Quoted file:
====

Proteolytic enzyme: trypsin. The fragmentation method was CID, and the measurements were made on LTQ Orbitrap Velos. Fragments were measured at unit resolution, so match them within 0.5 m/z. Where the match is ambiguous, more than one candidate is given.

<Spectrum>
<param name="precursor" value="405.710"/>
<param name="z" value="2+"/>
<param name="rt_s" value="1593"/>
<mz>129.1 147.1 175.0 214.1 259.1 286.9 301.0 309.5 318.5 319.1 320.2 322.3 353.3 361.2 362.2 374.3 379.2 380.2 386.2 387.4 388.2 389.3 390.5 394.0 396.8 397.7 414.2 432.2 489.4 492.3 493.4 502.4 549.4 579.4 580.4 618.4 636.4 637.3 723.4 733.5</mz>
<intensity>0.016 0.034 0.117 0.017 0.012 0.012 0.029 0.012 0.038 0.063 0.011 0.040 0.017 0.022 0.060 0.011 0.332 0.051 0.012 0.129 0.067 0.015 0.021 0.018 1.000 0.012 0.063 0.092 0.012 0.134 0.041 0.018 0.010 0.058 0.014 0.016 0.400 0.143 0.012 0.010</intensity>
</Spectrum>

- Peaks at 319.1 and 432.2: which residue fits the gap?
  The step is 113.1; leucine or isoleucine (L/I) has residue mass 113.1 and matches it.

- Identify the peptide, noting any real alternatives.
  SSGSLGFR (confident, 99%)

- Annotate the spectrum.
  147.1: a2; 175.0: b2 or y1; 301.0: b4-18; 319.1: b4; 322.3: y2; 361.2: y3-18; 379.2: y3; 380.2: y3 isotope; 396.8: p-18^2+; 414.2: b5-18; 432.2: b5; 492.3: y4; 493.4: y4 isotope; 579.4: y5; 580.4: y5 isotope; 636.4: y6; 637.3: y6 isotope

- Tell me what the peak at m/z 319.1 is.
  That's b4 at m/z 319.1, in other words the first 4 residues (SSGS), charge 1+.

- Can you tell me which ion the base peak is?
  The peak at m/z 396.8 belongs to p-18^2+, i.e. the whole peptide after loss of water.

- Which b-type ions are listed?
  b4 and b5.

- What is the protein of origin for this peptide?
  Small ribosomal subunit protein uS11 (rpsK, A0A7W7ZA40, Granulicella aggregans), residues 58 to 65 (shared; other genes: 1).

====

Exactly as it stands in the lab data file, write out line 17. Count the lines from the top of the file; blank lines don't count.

- Can you tell me which ion the base peak is?